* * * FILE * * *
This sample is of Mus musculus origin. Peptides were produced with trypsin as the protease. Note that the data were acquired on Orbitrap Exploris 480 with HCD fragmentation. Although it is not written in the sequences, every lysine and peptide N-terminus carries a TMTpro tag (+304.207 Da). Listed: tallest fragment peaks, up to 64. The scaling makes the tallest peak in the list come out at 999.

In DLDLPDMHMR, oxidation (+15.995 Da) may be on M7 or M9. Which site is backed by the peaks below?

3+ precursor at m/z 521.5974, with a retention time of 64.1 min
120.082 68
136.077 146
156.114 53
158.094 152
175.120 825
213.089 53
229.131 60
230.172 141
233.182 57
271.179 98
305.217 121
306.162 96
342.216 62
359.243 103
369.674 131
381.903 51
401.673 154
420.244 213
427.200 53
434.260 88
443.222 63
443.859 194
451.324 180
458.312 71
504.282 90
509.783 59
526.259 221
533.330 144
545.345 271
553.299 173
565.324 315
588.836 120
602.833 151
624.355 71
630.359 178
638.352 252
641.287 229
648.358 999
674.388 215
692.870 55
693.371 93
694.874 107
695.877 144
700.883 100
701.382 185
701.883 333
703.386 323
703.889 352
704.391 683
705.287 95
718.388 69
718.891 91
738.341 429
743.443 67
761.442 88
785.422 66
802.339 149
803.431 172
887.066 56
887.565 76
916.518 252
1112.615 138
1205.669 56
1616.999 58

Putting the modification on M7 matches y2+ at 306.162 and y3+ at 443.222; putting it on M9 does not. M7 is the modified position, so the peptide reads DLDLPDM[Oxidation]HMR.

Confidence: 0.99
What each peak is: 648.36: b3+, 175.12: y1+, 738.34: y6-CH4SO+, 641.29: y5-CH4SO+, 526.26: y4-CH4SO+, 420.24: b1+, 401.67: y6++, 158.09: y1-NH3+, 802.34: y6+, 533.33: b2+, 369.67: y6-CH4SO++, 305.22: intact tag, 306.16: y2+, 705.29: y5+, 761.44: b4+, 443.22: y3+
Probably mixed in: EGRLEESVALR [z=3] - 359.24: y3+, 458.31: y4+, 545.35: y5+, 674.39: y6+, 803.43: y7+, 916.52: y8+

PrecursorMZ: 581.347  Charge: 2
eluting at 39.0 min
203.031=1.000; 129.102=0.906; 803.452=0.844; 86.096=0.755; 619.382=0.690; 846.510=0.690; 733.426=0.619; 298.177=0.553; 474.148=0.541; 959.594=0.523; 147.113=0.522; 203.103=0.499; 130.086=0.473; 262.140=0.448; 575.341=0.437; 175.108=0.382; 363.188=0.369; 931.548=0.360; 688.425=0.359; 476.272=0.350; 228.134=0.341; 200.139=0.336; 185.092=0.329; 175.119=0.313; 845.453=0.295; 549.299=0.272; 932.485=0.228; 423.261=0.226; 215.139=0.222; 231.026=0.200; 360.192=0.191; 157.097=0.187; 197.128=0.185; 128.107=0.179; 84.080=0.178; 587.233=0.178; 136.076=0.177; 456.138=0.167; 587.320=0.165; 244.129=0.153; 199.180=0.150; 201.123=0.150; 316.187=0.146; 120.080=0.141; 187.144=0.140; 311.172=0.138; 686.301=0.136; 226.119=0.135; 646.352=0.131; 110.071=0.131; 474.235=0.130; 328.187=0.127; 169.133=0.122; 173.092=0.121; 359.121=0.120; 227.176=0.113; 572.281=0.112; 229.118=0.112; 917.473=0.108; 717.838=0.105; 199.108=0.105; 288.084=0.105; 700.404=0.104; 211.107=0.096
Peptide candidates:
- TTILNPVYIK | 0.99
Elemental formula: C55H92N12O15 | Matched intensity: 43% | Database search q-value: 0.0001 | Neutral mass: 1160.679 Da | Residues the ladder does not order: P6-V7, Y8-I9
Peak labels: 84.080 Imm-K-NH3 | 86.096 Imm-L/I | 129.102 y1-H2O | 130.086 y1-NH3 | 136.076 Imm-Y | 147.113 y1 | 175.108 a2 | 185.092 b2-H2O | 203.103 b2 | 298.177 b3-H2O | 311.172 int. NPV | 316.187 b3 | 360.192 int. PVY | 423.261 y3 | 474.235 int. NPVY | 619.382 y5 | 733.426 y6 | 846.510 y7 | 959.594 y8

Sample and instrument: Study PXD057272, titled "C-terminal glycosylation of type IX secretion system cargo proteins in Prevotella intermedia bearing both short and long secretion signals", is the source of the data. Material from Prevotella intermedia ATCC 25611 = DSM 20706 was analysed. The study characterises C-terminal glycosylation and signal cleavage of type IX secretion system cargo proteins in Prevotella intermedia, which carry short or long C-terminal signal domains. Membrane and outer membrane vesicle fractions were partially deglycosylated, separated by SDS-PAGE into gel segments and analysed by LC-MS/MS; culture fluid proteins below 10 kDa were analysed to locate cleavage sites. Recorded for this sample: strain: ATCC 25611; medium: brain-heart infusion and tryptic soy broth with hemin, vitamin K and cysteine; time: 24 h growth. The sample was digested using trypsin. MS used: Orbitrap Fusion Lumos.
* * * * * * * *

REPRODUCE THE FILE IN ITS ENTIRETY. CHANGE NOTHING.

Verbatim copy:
This sample is of Mus musculus origin. Peptides were produced with trypsin as the protease. Note that the data were acquired on Orbitrap Exploris 480 with HCD fragmentation. Although it is not written in the sequences, every lysine and peptide N-terminus carries a TMTpro tag (+304.207 Da). Listed: tallest fragment peaks, up to 64. The scaling makes the tallest peak in the list come out at 999.

In DLDLPDMHMR, oxidation (+15.995 Da) may be on M7 or M9. Which site is backed by the peaks below?

3+ precursor at m/z 521.5974, with a retention time of 64.1 min
120.082 68
136.077 146
156.114 53
158.094 152
175.120 825
213.089 53
229.131 60
230.172 141
233.182 57
271.179 98
305.217 121
306.162 96
342.216 62
359.243 103
369.674 131
381.903 51
401.673 154
420.244 213
427.200 53
434.260 88
443.222 63
443.859 194
451.324 180
458.312 71
504.282 90
509.783 59
526.259 221
533.330 144
545.345 271
553.299 173
565.324 315
588.836 120
602.833 151
624.355 71
630.359 178
638.352 252
641.287 229
648.358 999
674.388 215
692.870 55
693.371 93
694.874 107
695.877 144
700.883 100
701.382 185
701.883 333
703.386 323
703.889 352
704.391 683
705.287 95
718.388 69
718.891 91
738.341 429
743.443 67
761.442 88
785.422 66
802.339 149
803.431 172
887.066 56
887.565 76
916.518 252
1112.615 138
1205.669 56
1616.999 58

Putting the modification on M7 matches y2+ at 306.162 and y3+ at 443.222; putting it on M9 does not. M7 is the modified position, so the peptide reads DLDLPDM[Oxidation]HMR.

Confidence: 0.99
What each peak is: 648.36: b3+, 175.12: y1+, 738.34: y6-CH4SO+, 641.29: y5-CH4SO+, 526.26: y4-CH4SO+, 420.24: b1+, 401.67: y6++, 158.09: y1-NH3+, 802.34: y6+, 533.33: b2+, 369.67: y6-CH4SO++, 305.22: intact tag, 306.16: y2+, 705.29: y5+, 761.44: b4+, 443.22: y3+
Probably mixed in: EGRLEESVALR [z=3] - 359.24: y3+, 458.31: y4+, 545.35: y5+, 674.39: y6+, 803.43: y7+, 916.52: y8+

PrecursorMZ: 581.347  Charge: 2
eluting at 39.0 min
203.031=1.000; 129.102=0.906; 803.452=0.844; 86.096=0.755; 619.382=0.690; 846.510=0.690; 733.426=0.619; 298.177=0.553; 474.148=0.541; 959.594=0.523; 147.113=0.522; 203.103=0.499; 130.086=0.473; 262.140=0.448; 575.341=0.437; 175.108=0.382; 363.188=0.369; 931.548=0.360; 688.425=0.359; 476.272=0.350; 228.134=0.341; 200.139=0.336; 185.092=0.329; 175.119=0.313; 845.453=0.295; 549.299=0.272; 932.485=0.228; 423.261=0.226; 215.139=0.222; 231.026=0.200; 360.192=0.191; 157.097=0.187; 197.128=0.185; 128.107=0.179; 84.080=0.178; 587.233=0.178; 136.076=0.177; 456.138=0.167; 587.320=0.165; 244.129=0.153; 199.180=0.150; 201.123=0.150; 316.187=0.146; 120.080=0.141; 187.144=0.140; 311.172=0.138; 686.301=0.136; 226.119=0.135; 646.352=0.131; 110.071=0.131; 474.235=0.130; 328.187=0.127; 169.133=0.122; 173.092=0.121; 359.121=0.120; 227.176=0.113; 572.281=0.112; 229.118=0.112; 917.473=0.108; 717.838=0.105; 199.108=0.105; 288.084=0.105; 700.404=0.104; 211.107=0.096
Peptide candidates:
- TTILNPVYIK | 0.99
Elemental formula: C55H92N12O15 | Matched intensity: 43% | Database search q-value: 0.0001 | Neutral mass: 1160.679 Da | Residues the ladder does not order: P6-V7, Y8-I9
Peak labels: 84.080 Imm-K-NH3 | 86.096 Imm-L/I | 129.102 y1-H2O | 130.086 y1-NH3 | 136.076 Imm-Y | 147.113 y1 | 175.108 a2 | 185.092 b2-H2O | 203.103 b2 | 298.177 b3-H2O | 311.172 int. NPV | 316.187 b3 | 360.192 int. PVY | 423.261 y3 | 474.235 int. NPVY | 619.382 y5 | 733.426 y6 | 846.510 y7 | 959.594 y8

Sample and instrument: Study PXD057272, titled "C-terminal glycosylation of type IX secretion system cargo proteins in Prevotella intermedia bearing both short and long secretion signals", is the source of the data. Material from Prevotella intermedia ATCC 25611 = DSM 20706 was analysed. The study characterises C-terminal glycosylation and signal cleavage of type IX secretion system cargo proteins in Prevotella intermedia, which carry short or long C-terminal signal domains. Membrane and outer membrane vesicle fractions were partially deglycosylated, separated by SDS-PAGE into gel segments and analysed by LC-MS/MS; culture fluid proteins below 10 kDa were analysed to locate cleavage sites. Recorded for this sample: strain: ATCC 25611; medium: brain-heart infusion and tryptic soy broth with hemin, vitamin K and cysteine; time: 24 h growth. The sample was digested using trypsin. MS used: Orbitrap Fusion Lumos.